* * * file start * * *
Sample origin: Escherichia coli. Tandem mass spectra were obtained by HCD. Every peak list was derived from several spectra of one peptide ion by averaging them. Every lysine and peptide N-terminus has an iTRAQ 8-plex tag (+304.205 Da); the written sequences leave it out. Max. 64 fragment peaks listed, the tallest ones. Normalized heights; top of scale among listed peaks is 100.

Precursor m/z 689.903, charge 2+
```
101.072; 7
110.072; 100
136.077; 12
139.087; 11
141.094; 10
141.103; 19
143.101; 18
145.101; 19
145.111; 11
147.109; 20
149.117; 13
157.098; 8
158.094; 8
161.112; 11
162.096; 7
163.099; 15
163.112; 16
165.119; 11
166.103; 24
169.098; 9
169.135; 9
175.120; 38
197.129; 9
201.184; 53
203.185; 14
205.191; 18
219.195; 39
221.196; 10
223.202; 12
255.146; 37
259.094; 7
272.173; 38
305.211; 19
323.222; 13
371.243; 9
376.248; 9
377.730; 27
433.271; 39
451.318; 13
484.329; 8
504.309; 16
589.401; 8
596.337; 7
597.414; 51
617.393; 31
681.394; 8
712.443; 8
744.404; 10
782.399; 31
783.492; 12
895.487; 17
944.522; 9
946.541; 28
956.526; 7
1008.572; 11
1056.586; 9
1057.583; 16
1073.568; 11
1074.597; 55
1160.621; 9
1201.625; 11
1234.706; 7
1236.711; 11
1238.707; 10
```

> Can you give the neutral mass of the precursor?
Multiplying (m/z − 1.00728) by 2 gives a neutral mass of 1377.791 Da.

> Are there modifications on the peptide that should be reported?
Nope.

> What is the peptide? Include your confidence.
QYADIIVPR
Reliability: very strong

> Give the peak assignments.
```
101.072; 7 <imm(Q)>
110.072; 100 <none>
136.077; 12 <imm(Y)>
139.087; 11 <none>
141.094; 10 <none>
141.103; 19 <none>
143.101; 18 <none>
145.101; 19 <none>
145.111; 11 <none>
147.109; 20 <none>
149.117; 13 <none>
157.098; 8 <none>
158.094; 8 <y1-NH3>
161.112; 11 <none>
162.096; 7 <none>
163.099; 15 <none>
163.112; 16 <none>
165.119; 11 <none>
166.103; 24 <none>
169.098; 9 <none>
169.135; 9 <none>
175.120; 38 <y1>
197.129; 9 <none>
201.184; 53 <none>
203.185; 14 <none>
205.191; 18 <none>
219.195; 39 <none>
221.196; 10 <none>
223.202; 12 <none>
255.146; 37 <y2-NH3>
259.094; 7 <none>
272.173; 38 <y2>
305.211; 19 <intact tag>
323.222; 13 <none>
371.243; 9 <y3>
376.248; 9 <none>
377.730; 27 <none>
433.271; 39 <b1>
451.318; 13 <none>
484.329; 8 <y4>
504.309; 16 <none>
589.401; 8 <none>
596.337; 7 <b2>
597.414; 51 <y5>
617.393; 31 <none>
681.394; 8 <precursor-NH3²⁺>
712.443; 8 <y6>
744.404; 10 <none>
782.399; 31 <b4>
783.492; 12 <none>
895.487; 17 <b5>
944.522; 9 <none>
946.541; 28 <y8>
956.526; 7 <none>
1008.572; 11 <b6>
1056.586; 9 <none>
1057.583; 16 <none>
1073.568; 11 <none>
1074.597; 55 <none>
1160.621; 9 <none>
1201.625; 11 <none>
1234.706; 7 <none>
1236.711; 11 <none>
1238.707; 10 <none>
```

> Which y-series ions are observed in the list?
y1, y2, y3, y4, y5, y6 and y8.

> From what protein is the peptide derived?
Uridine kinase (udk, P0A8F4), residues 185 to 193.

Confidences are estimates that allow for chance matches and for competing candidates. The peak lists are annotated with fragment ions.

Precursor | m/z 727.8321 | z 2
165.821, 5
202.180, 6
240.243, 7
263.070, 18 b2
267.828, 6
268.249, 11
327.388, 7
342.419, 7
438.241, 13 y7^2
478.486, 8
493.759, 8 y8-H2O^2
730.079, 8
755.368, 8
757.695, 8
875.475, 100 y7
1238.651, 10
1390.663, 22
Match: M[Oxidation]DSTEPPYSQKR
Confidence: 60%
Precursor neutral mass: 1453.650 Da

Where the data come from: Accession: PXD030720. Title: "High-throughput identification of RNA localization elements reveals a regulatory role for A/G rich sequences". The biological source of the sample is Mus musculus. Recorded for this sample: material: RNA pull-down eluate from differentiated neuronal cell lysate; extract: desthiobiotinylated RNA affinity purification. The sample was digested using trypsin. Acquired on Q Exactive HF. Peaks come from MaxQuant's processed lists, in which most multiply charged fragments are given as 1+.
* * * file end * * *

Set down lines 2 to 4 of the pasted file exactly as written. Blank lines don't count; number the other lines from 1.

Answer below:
Precursor m/z 689.903, charge 2+
```
101.072; 7